Date: 11th November 2008 at 11:35am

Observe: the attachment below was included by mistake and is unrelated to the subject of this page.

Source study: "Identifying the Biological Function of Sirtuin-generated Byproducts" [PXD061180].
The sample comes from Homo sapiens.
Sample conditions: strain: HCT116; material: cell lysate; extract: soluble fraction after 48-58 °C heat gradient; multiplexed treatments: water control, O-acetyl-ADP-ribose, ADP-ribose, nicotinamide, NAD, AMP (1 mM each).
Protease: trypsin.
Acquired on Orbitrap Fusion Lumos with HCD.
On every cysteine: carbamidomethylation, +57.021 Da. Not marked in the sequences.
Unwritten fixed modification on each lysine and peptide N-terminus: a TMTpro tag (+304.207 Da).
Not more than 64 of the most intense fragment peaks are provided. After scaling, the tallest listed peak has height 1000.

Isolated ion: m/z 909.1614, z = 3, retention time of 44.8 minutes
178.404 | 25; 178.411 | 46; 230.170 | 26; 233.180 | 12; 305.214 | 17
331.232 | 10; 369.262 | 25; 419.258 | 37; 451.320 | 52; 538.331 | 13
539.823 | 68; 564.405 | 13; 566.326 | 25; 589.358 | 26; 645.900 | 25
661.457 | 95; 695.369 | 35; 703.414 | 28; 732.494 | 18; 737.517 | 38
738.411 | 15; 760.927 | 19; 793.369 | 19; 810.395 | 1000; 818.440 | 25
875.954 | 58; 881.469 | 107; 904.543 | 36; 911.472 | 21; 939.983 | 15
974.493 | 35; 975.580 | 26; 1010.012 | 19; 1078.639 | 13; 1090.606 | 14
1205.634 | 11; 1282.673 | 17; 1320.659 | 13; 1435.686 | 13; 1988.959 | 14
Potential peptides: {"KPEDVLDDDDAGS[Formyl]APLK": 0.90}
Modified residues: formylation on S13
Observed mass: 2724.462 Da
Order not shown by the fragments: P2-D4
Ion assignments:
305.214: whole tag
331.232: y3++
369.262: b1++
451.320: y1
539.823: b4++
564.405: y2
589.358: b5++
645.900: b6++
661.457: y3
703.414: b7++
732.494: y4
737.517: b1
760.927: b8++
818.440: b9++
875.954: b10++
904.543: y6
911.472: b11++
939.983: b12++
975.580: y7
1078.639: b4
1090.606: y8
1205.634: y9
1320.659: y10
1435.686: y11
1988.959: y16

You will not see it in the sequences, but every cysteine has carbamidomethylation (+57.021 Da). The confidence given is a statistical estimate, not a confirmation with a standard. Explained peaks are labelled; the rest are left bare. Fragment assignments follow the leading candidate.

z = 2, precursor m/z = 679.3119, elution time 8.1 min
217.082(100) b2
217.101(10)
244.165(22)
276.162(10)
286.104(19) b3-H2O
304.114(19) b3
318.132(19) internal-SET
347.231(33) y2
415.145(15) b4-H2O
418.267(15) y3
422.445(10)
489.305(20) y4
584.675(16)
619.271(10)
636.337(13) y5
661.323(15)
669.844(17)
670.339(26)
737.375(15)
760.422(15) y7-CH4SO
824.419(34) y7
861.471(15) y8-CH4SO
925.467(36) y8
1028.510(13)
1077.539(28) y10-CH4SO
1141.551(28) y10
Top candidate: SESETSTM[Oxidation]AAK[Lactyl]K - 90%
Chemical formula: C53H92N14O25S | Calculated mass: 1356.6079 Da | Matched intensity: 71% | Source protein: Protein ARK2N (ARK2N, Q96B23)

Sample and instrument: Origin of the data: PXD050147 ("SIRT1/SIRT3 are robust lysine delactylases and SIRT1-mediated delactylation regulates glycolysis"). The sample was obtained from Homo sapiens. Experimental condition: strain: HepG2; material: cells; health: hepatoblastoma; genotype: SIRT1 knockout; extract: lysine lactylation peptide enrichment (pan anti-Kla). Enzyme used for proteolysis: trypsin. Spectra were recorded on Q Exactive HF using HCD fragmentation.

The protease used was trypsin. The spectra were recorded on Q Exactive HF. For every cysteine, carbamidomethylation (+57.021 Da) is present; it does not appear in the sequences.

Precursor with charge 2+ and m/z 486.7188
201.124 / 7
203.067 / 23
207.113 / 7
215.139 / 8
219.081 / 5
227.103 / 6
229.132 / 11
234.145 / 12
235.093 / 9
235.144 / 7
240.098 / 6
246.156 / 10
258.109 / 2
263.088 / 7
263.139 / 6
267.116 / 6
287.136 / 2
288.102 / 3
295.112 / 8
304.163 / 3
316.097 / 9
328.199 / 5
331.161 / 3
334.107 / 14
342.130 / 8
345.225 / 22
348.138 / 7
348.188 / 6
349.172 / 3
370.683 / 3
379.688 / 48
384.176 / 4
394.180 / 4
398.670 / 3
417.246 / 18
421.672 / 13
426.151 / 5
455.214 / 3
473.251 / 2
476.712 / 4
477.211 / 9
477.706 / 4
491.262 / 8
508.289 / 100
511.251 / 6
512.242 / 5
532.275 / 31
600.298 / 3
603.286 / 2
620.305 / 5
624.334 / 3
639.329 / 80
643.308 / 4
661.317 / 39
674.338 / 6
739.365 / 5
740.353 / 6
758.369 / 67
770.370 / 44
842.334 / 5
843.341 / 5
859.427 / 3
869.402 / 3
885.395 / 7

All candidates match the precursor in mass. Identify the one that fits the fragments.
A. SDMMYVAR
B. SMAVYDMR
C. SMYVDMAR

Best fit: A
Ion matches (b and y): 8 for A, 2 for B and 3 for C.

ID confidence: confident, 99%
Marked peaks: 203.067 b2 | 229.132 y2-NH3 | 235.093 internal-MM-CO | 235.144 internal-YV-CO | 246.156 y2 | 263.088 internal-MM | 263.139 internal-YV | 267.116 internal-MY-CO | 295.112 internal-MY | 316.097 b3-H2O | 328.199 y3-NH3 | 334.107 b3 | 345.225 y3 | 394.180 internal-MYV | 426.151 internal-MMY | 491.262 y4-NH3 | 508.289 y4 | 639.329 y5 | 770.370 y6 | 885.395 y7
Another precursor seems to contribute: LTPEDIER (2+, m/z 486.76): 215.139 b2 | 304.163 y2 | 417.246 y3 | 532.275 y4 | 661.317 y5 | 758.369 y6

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When ruminating over classic encounters at home to Wigan, there really is only one choice if you`re an Arsenal fan. The two clubs have in fact met on less than ten occasions. Wigan fans will point to one of the greatest nights in their club`s history taking place at Highbury, when Jason Roberts last minute extra time goal in the Carling Cup Semi Final 2nd Leg put Wigan through to their first major domestic final. (Not that I`m dismissing their 1999 Auto Windscreens Final win over Millwall you understand). Last season saw a tense, nervy encounter decided by the sheer will of William Gallas, with Gilberto, Flamini and Fabregas all unavailable. The season before, Phil Dowd tried his best to completely destroy an absorbing encounter. Denny Landzaat`s goal of the season contender put Wigan ahead before an Emmerson Boyce own goal and a late Tomas Rosicky (remember him?) header gave Arsenal the points.